Alan Morton, Lynn’s stalker, had first noticed Lynn at the gym. He enjoyed sitting at the weight machine opposite hers, staring at her. He was allowed. There was not a club rule that said, “Do not sit at the weight machine opposite the one at which women open and close their legs. Do not sit there and look at them.” He intended to exercise his rights, as well as his body, which weakened every time she opened her legs. He was a plump man, but one day he planted himself before her and began turning in place. “Excuse me,” he said, “could you please tell me if I have any muscles I could tone further for your pleasure?” To show her he had not meant anything offensive by this—he was sensitive enough to notice the subtle expression of aversion on her face—he added, “I’d be happy to return the favor. For instance, I don’t mind telling you that I feel you’re wasting your time toning those arm muscles. You should be toning your stomach muscles instead, which don’t get much of a workout from everyday activities like shopping and carrying groceries.” She was staring at him blankly, as if in a trance. This was an improvement, he thought. Vacancy was better than aversion. He would take advantage of her receptive state. “I know all this, because I had a personal trainer for three sessions. I don’t know if you’ve ever had one.” She made no reply. “I don’t mind passing on some of his pointers. For free,” he added, raising his eyebrows. “No thanks, I’m fine,” she said. “Well, I certainly won’t argue with that!” She must have been done with her workout, he assumed, because she went to the women’s locker room. Alan went to the men’s locker room and changed. He followed her out of the gym, at a distance. He saw her enter a gallery a few blocks away.
Two weeks later, standing in her art gallery, her assistant, Patricia, by her side, Lynn pointed to her stalker on the sidewalk. He was peering in at her, his forehead pressed against her gallery window, his hands cupped around his eyes. “Patricia,” Lynn said, “am I going crazy, or is there not an alarming difference between his face and mine?” “There is quite a big difference. But it’s in your favor, and you should be grateful for it.” “No, I’m serious, Patricia. His face glows, it’s alive. My face is dead.”
“I would not say your face is dead.” After a pause, Patricia added, “Speaking of dead, he’s been stalking you for two weeks now. Why aren’t we more scared?” “He doesn’t make it easy. He’s so goofy looking.” Alan was not a man of great stature. He was only about an inch taller than Lynn, who was five-six. He was not a slim man, nor muscular. But he had blue eyes and blond hair, the thought of which cheered him up when he was feeling insecure about his appearance. He did not have a full head of blond hair, but the few strands he did have were absolutely, incontrovertibly, blond. He tended to dress in black or dark colors because he’d heard they were slimming and secretly believed they were cool. “But at least his face is alive,” Lynn said. “I really think my face looks dead.” “Men don’t like women with dead-looking faces. Yet you have lots of guys after you. Therefore, your face cannot be looking dead,” Patricia said, studying Lynn. Lynn often wore panty hose and cream-colored things and taupe things. She was the kind of woman referred to as “elegant” or “classic” by people who weren’t on the cutting edge of fashion. She sometimes even wore her dark blond hair in a ballerina bun. To be that conservative looking was quite daring, Patricia thought. Lynn was sleek and hairless, except in appropriate places. What Patricia didn’t know was that one of Lynn’s great pleasures in life was getting rid of her undesirable hair. She wasn’t a particularly hairy creature to begin with, and she wouldn’t have minded having a larger quantity of undesirable hair, just for the pleasure of getting rid of it. “There’s no one I’m attracted to,” Lynn said. “I know.” “Art that used to stimulate me no longer does.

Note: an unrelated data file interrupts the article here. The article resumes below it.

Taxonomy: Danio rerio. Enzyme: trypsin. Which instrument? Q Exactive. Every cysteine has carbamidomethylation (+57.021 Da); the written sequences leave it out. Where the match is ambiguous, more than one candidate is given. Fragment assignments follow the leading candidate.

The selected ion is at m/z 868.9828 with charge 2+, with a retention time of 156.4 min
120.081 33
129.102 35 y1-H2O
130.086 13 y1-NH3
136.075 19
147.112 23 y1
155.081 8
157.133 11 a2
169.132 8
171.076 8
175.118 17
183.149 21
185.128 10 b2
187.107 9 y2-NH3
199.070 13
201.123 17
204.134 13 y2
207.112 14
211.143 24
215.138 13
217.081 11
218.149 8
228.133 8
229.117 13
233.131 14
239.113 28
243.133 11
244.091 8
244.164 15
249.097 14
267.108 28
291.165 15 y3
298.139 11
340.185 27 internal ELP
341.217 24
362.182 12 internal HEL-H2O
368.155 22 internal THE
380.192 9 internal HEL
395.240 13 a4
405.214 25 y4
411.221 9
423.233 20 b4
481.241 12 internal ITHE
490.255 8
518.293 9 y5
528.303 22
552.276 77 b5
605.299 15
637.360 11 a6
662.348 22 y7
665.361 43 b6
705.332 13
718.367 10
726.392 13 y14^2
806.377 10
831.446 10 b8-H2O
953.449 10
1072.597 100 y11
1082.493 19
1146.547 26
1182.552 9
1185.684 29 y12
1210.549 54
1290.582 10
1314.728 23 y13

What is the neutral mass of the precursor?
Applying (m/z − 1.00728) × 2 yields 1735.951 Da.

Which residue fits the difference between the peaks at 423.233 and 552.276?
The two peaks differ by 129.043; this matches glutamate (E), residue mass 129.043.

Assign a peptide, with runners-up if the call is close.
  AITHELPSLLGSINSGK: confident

About Amanda Filipacchi

Amanda Filipacchi is an American writer best known for her humorous, inventive, and controversial novels.

Filipacchi was born in Paris, France, was educated in France and the U.S., and holds both U.S. and French citizenship. She has been living in New York, United States since the age of 17.

Her fiction has been translated into 13 languages and has received critical acclaim in the U.S. and around the world.

AMANDA FILIPACCHI has been described by the New York Times Book Review as a “lovely comic surrealist.” Her books have been translated into 13 languages and her non-fiction has appeared in The New York Times, The Wall Street Journal and the Atlantic. Her novels have been called “hilarious and thought-provoking” by Tama Janowitz and “whimsical and subversive” by Edmund White. Filipacchi earned her MFA in fiction writing from Columbia University.